Arthropods in coarse woody debris in jarrah forest and rehabilitated bauxite mines in Western Australia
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Coarse woody debris (CWD) is returned to Alcoa’s rehabilitated mined areas in the jarrah forest as potential vertebrate fauna habitat, however, its value for invertebrate fauna has not been investigated. We sought to determine if CWD in rehabilitated areas supported a similar arthropod fauna to that on fallen logs in the adjacent unmined jarrah forest. Using emergence tents, sampling from logs in 5-year old and 15-year old rehabilitated forest, and in unmined forest, yielded 2266 specimens from 187 taxa. Collembola (43% of total) and Acarina (32%) were the most abundant groups, followed by Diptera (11%), Araneae (4%) and Coleoptera (3%). There were no significant differences in either taxa richness or overall abundance among the three forest types. However, community composition varied significantly. Species richness from the Araneida, Coleoptera and Diptera was highest in the 5-year old rehabilitated forest, while Collembola and Acarina were better represented in the unmined forest; this was related to changes in the environment surrounding the logs as rehabilitated forest develops, and to log condition. The composition of arthropods on logs in the 15-year old rehabilitated forest was intermediate, indicating a trend of increasing similarity to the unmined forest in arthropod fauna as the rehabilitated forest ages. We suggest that over longer time periods, CWD in rehabilitated forest will support arthropod communities similar to those found in unmined forest. Future work should determine if returning logs to mined areas facilitates the return of CWD-dependent taxa.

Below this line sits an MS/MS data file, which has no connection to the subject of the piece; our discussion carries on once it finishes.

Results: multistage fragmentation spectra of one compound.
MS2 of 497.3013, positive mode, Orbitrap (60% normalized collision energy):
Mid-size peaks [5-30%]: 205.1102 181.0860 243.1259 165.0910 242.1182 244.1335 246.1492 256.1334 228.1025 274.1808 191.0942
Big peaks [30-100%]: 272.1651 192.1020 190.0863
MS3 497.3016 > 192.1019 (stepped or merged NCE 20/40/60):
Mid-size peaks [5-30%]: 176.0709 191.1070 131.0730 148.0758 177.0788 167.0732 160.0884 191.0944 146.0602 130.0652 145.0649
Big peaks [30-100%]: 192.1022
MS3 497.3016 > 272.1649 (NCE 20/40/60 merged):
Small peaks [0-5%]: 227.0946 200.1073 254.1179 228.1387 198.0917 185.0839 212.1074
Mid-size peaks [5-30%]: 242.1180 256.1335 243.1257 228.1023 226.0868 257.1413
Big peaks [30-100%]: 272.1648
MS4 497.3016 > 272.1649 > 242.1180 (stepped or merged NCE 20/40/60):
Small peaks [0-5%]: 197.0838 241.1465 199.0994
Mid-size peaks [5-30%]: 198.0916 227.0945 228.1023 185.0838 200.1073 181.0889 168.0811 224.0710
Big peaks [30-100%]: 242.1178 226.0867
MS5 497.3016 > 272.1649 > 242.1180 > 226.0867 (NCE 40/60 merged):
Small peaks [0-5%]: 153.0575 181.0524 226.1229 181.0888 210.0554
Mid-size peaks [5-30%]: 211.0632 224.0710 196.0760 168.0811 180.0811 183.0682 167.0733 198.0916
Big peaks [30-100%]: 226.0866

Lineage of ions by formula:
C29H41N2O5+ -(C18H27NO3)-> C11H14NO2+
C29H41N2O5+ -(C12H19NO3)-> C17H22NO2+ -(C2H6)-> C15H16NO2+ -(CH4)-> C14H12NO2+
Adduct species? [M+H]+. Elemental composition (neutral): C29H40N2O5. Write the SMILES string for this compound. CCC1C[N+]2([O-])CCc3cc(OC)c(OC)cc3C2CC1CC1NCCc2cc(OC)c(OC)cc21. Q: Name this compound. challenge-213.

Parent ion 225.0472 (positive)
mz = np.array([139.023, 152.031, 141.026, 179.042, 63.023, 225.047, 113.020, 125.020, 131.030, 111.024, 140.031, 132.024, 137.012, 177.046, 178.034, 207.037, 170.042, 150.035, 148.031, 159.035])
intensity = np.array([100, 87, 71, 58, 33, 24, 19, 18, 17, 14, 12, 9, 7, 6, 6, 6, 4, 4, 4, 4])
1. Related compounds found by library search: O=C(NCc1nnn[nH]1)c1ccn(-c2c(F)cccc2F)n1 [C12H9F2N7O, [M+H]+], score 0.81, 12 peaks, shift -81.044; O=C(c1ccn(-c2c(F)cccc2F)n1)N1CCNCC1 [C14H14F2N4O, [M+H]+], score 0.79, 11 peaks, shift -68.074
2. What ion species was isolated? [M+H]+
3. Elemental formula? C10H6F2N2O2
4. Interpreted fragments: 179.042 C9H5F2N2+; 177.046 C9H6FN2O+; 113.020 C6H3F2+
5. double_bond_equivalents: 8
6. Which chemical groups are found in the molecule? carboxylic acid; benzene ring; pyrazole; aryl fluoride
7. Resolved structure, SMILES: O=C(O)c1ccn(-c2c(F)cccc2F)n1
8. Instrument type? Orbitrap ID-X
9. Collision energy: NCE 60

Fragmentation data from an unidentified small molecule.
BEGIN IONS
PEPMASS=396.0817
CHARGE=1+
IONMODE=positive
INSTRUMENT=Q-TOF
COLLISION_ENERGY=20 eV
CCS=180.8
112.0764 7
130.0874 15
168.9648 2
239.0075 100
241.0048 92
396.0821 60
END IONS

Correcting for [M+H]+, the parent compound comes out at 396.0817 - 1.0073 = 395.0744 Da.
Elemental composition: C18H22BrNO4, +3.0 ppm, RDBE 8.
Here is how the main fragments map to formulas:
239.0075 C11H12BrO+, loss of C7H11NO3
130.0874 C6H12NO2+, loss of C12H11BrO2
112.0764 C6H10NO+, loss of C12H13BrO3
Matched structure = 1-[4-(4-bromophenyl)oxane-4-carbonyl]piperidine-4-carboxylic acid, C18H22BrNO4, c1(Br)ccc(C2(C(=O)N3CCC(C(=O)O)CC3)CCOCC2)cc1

The final publication is available at Springer via http://doi.org/10.1051/forest/2009087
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